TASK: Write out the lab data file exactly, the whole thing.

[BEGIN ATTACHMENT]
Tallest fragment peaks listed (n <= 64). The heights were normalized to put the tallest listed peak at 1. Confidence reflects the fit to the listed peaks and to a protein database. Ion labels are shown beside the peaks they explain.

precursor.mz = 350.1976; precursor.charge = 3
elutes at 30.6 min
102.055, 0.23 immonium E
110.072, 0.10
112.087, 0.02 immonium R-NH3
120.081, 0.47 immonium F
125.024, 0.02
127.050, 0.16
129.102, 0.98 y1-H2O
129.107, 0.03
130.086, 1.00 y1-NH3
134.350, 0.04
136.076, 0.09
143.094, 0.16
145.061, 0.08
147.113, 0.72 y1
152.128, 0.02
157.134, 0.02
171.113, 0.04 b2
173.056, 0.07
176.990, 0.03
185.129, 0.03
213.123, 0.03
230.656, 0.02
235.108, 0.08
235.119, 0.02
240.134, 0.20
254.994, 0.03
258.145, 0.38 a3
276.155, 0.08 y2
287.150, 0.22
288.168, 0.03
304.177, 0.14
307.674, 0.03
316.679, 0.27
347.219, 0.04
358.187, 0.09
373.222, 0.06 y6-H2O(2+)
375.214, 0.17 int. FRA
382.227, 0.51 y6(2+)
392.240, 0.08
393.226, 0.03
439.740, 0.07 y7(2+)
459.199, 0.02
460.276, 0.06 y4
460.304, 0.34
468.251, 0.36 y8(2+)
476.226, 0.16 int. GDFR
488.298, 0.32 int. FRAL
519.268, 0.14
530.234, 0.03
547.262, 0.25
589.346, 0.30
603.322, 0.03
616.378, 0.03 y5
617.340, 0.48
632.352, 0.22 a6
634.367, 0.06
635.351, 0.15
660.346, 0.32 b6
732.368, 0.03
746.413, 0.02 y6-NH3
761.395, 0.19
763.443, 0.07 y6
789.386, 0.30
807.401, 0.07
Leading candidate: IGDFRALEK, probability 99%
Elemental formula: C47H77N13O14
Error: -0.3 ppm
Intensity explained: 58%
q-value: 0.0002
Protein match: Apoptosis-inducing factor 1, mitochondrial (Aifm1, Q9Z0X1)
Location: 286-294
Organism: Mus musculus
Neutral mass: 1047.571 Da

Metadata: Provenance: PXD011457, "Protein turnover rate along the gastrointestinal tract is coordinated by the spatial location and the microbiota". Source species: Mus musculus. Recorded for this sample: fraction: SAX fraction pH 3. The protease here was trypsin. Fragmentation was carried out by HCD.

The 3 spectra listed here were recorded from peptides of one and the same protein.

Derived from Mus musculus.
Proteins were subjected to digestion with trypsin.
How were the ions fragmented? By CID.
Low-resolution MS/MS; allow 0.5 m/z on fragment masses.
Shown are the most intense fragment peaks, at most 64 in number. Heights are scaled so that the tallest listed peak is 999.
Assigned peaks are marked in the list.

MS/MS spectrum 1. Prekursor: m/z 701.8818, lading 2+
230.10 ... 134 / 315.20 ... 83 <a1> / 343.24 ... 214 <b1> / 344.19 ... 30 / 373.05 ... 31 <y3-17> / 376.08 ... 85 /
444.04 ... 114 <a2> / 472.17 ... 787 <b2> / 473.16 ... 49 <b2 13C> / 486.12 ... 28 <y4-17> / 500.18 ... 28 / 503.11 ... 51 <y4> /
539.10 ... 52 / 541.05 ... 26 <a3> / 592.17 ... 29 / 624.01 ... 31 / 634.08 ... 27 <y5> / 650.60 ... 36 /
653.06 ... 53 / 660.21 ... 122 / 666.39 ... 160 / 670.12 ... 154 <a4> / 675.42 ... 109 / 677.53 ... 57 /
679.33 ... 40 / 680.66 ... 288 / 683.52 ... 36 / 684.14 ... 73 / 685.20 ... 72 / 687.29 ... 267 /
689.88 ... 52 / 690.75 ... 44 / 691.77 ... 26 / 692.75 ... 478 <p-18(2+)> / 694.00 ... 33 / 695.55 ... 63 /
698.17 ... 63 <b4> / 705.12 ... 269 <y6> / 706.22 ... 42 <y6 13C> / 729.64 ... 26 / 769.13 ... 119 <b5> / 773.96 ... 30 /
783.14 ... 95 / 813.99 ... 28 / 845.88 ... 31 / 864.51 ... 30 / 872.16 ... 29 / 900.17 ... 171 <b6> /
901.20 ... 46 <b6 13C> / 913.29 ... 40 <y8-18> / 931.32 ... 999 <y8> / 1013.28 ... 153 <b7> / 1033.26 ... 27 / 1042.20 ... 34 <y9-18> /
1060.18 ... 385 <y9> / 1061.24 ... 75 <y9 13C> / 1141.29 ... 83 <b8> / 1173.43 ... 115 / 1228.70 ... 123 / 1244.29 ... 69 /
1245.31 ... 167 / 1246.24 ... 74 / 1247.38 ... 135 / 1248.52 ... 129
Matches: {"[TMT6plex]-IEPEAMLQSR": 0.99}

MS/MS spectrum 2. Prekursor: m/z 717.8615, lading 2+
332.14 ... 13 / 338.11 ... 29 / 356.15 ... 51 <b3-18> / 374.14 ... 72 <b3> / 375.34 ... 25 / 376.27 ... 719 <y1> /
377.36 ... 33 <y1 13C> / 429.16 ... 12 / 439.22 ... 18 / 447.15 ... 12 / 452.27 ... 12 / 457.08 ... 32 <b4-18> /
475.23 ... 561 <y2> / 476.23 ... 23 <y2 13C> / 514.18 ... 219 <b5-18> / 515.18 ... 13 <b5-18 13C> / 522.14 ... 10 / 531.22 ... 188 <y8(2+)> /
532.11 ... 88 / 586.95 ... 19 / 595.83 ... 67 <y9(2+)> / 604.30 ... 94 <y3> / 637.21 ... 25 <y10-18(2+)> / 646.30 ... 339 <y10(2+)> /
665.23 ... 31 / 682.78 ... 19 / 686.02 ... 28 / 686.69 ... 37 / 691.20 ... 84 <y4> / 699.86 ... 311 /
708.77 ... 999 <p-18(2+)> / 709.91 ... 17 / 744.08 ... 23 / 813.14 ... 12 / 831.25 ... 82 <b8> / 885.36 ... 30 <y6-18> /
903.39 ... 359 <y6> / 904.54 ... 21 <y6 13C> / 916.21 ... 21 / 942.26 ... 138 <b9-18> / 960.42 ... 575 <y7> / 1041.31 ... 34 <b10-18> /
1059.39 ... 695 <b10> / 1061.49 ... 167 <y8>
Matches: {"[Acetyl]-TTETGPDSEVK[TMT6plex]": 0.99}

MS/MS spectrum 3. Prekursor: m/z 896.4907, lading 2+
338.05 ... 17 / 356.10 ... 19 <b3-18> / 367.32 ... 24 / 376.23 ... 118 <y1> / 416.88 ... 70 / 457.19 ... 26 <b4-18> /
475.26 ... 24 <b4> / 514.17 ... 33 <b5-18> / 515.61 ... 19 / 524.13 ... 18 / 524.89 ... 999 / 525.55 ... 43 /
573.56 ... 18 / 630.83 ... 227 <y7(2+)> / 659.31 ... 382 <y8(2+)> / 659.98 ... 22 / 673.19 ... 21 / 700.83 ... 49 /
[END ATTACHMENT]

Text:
Tallest fragment peaks listed (n <= 64). The heights were normalized to put the tallest listed peak at 1. Confidence reflects the fit to the listed peaks and to a protein database. Ion labels are shown beside the peaks they explain.

precursor.mz = 350.1976; precursor.charge = 3
elutes at 30.6 min
102.055, 0.23 immonium E
110.072, 0.10
112.087, 0.02 immonium R-NH3
120.081, 0.47 immonium F
125.024, 0.02
127.050, 0.16
129.102, 0.98 y1-H2O
129.107, 0.03
130.086, 1.00 y1-NH3
134.350, 0.04
136.076, 0.09
143.094, 0.16
145.061, 0.08
147.113, 0.72 y1
152.128, 0.02
157.134, 0.02
171.113, 0.04 b2
173.056, 0.07
176.990, 0.03
185.129, 0.03
213.123, 0.03
230.656, 0.02
235.108, 0.08
235.119, 0.02
240.134, 0.20
254.994, 0.03
258.145, 0.38 a3
276.155, 0.08 y2
287.150, 0.22
288.168, 0.03
304.177, 0.14
307.674, 0.03
316.679, 0.27
347.219, 0.04
358.187, 0.09
373.222, 0.06 y6-H2O(2+)
375.214, 0.17 int. FRA
382.227, 0.51 y6(2+)
392.240, 0.08
393.226, 0.03
439.740, 0.07 y7(2+)
459.199, 0.02
460.276, 0.06 y4
460.304, 0.34
468.251, 0.36 y8(2+)
476.226, 0.16 int. GDFR
488.298, 0.32 int. FRAL
519.268, 0.14
530.234, 0.03
547.262, 0.25
589.346, 0.30
603.322, 0.03
616.378, 0.03 y5
617.340, 0.48
632.352, 0.22 a6
634.367, 0.06
635.351, 0.15
660.346, 0.32 b6
732.368, 0.03
746.413, 0.02 y6-NH3
761.395, 0.19
763.443, 0.07 y6
789.386, 0.30
807.401, 0.07
Leading candidate: IGDFRALEK, probability 99%
Elemental formula: C47H77N13O14
Error: -0.3 ppm
Intensity explained: 58%
q-value: 0.0002
Protein match: Apoptosis-inducing factor 1, mitochondrial (Aifm1, Q9Z0X1)
Location: 286-294
Organism: Mus musculus
Neutral mass: 1047.571 Da

Metadata: Provenance: PXD011457, "Protein turnover rate along the gastrointestinal tract is coordinated by the spatial location and the microbiota". Source species: Mus musculus. Recorded for this sample: fraction: SAX fraction pH 3. The protease here was trypsin. Fragmentation was carried out by HCD.

The 3 spectra listed here were recorded from peptides of one and the same protein.

Derived from Mus musculus.
Proteins were subjected to digestion with trypsin.
How were the ions fragmented? By CID.
Low-resolution MS/MS; allow 0.5 m/z on fragment masses.
Shown are the most intense fragment peaks, at most 64 in number. Heights are scaled so that the tallest listed peak is 999.
Assigned peaks are marked in the list.

MS/MS spectrum 1. Prekursor: m/z 701.8818, lading 2+
230.10 ... 134 / 315.20 ... 83 <a1> / 343.24 ... 214 <b1> / 344.19 ... 30 / 373.05 ... 31 <y3-17> / 376.08 ... 85 /
444.04 ... 114 <a2> / 472.17 ... 787 <b2> / 473.16 ... 49 <b2 13C> / 486.12 ... 28 <y4-17> / 500.18 ... 28 / 503.11 ... 51 <y4> /
539.10 ... 52 / 541.05 ... 26 <a3> / 592.17 ... 29 / 624.01 ... 31 / 634.08 ... 27 <y5> / 650.60 ... 36 /
653.06 ... 53 / 660.21 ... 122 / 666.39 ... 160 / 670.12 ... 154 <a4> / 675.42 ... 109 / 677.53 ... 57 /
679.33 ... 40 / 680.66 ... 288 / 683.52 ... 36 / 684.14 ... 73 / 685.20 ... 72 / 687.29 ... 267 /
689.88 ... 52 / 690.75 ... 44 / 691.77 ... 26 / 692.75 ... 478 <p-18(2+)> / 694.00 ... 33 / 695.55 ... 63 /
698.17 ... 63 <b4> / 705.12 ... 269 <y6> / 706.22 ... 42 <y6 13C> / 729.64 ... 26 / 769.13 ... 119 <b5> / 773.96 ... 30 /
783.14 ... 95 / 813.99 ... 28 / 845.88 ... 31 / 864.51 ... 30 / 872.16 ... 29 / 900.17 ... 171 <b6> /
901.20 ... 46 <b6 13C> / 913.29 ... 40 <y8-18> / 931.32 ... 999 <y8> / 1013.28 ... 153 <b7> / 1033.26 ... 27 / 1042.20 ... 34 <y9-18> /
1060.18 ... 385 <y9> / 1061.24 ... 75 <y9 13C> / 1141.29 ... 83 <b8> / 1173.43 ... 115 / 1228.70 ... 123 / 1244.29 ... 69 /
1245.31 ... 167 / 1246.24 ... 74 / 1247.38 ... 135 / 1248.52 ... 129
Matches: {"[TMT6plex]-IEPEAMLQSR": 0.99}

MS/MS spectrum 2. Prekursor: m/z 717.8615, lading 2+
332.14 ... 13 / 338.11 ... 29 / 356.15 ... 51 <b3-18> / 374.14 ... 72 <b3> / 375.34 ... 25 / 376.27 ... 719 <y1> /
377.36 ... 33 <y1 13C> / 429.16 ... 12 / 439.22 ... 18 / 447.15 ... 12 / 452.27 ... 12 / 457.08 ... 32 <b4-18> /
475.23 ... 561 <y2> / 476.23 ... 23 <y2 13C> / 514.18 ... 219 <b5-18> / 515.18 ... 13 <b5-18 13C> / 522.14 ... 10 / 531.22 ... 188 <y8(2+)> /
532.11 ... 88 / 586.95 ... 19 / 595.83 ... 67 <y9(2+)> / 604.30 ... 94 <y3> / 637.21 ... 25 <y10-18(2+)> / 646.30 ... 339 <y10(2+)> /
665.23 ... 31 / 682.78 ... 19 / 686.02 ... 28 / 686.69 ... 37 / 691.20 ... 84 <y4> / 699.86 ... 311 /
708.77 ... 999 <p-18(2+)> / 709.91 ... 17 / 744.08 ... 23 / 813.14 ... 12 / 831.25 ... 82 <b8> / 885.36 ... 30 <y6-18> /
903.39 ... 359 <y6> / 904.54 ... 21 <y6 13C> / 916.21 ... 21 / 942.26 ... 138 <b9-18> / 960.42 ... 575 <y7> / 1041.31 ... 34 <b10-18> /
1059.39 ... 695 <b10> / 1061.49 ... 167 <y8>
Matches: {"[Acetyl]-TTETGPDSEVK[TMT6plex]": 0.99}

MS/MS spectrum 3. Prekursor: m/z 896.4907, lading 2+
338.05 ... 17 / 356.10 ... 19 <b3-18> / 367.32 ... 24 / 376.23 ... 118 <y1> / 416.88 ... 70 / 457.19 ... 26 <b4-18> /
475.26 ... 24 <b4> / 514.17 ... 33 <b5-18> / 515.61 ... 19 / 524.13 ... 18 / 524.89 ... 999 / 525.55 ... 43 /
573.56 ... 18 / 630.83 ... 227 <y7(2+)> / 659.31 ... 382 <y8(2+)> / 659.98 ... 22 / 673.19 ... 21 / 700.83 ... 49 /